I picked up the 3-season DVD boxed set and watched all of The Sandbaggers a while back, to find that it holds up brilliantly. If only all vintage TV could so well match our memories of it… the episodes are mastered from decently preserved tape, not telerecordings, and while the production values are standard for 70s studio-based drama, it’s the writing and performances that give it real enduring quality.
My first agent was the Transworld editor responsible for dealing with writer/creator Ian Mackintosh over the series’ novelisations, and he’d told her that he himself was a former Sandbagger. In a business filled with bullshitters, this seemed to chime with stories I was hearing of scripts being sent for vetting by some shady government department before production. Personally I’m inclined not to disbelieve it; Mackintosh’s depiction of a credible bureaucracy, and the way in which he invests it with urgent dramatic life, hardly seems like a fantasist’s first choice of material.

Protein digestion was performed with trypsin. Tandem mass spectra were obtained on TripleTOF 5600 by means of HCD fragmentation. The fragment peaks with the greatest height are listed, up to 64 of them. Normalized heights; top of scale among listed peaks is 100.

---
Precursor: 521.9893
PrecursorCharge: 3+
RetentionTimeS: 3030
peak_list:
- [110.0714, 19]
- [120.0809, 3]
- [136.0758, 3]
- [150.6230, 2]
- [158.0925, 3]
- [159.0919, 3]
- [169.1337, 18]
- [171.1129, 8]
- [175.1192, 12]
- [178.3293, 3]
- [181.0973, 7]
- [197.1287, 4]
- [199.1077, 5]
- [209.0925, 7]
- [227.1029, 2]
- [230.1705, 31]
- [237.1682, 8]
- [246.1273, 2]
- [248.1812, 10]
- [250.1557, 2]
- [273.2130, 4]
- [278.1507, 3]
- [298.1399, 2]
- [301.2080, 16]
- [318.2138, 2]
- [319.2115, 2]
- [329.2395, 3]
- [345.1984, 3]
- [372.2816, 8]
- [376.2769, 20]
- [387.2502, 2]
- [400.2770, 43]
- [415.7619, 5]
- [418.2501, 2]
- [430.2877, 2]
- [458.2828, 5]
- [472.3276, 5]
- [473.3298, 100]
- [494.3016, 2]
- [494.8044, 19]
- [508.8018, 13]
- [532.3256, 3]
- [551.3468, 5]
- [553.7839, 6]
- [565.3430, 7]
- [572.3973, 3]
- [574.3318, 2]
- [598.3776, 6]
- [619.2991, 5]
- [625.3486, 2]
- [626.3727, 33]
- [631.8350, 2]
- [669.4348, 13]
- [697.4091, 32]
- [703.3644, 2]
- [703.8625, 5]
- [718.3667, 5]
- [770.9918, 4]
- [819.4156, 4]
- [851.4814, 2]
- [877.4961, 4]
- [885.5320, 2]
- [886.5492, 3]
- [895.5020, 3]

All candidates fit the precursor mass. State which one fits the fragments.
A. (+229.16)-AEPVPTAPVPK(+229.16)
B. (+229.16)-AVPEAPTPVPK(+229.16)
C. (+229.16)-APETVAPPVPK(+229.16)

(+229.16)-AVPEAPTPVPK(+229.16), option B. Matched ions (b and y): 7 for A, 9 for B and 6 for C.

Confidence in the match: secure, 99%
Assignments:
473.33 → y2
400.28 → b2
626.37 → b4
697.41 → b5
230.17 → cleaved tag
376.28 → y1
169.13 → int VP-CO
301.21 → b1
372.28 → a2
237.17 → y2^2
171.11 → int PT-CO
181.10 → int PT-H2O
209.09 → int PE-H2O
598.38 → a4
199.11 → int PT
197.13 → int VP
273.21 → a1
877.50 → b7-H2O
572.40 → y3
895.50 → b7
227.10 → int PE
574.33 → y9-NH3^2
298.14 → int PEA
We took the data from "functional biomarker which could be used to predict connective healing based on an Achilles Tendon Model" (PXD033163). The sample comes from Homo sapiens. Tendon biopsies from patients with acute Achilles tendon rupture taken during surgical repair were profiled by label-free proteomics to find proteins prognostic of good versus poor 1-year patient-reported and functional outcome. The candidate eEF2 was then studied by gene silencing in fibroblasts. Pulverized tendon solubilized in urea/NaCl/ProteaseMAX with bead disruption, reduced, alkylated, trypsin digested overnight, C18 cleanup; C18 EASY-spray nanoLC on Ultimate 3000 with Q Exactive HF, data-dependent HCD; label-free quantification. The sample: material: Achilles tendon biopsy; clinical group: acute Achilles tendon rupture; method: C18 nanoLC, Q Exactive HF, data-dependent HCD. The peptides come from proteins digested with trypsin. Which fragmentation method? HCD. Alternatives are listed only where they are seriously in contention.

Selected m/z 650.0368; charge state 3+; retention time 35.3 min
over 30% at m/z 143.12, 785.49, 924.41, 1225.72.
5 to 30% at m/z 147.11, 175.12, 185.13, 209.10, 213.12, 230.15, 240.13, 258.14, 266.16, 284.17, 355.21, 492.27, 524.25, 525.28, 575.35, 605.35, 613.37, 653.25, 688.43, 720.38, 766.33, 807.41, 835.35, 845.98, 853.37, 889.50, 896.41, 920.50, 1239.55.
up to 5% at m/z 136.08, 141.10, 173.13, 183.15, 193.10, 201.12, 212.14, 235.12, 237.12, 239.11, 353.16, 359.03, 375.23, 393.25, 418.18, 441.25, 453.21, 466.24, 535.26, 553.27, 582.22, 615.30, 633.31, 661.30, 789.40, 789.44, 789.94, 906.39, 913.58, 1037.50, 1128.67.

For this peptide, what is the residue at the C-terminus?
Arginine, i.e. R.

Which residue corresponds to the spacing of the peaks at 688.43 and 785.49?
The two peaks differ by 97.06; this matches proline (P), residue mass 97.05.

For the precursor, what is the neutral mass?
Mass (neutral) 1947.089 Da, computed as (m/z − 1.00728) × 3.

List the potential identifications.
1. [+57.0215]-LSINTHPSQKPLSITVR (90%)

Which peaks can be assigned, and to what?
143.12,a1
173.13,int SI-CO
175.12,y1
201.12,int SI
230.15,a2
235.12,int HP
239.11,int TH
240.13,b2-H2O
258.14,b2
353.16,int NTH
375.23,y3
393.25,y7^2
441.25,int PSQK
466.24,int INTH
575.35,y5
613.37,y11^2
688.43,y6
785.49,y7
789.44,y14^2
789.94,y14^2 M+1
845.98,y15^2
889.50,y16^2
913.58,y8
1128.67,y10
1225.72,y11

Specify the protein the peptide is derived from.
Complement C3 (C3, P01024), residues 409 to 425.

Long before the DVDs were available, I was in contact with a researcher from Kudos who was trying to track down VHS copies of Sandbaggers episodes. They served as part of the groundwork for the show that would become Spooks (MI5 in the US).
Still available from Network DVD.
2 responses to “Sandbagging”
What did you think of the final episode that illustrated the fear of the Russians taking advantage of the West desire to end nuclear arms race? We now know how weak the Russians were then. It makes the hero look less favorable (as if he looked favorable before).
Then there is the cliffhanger with the series and the writer's fate.
(as if he looked favorable before)
I think you've hit it there… one of the things I admire about the writing is the refusal to sneak in the odd signal that Burnside is an OK guy really, a good man making heroically difficult decisions — what we get instead is a man whose soul is slowly being eaten away as he follows his chosen path, and he knows it. Where Mackintosh might have taken it, I don't know. A few years later and Burnside would probably have been softened into a more 'relatable' character by network notes. Compare him to DEXTER, a serial killer we're not allowed to dislike; for me Burnside is the truer, more complex monster.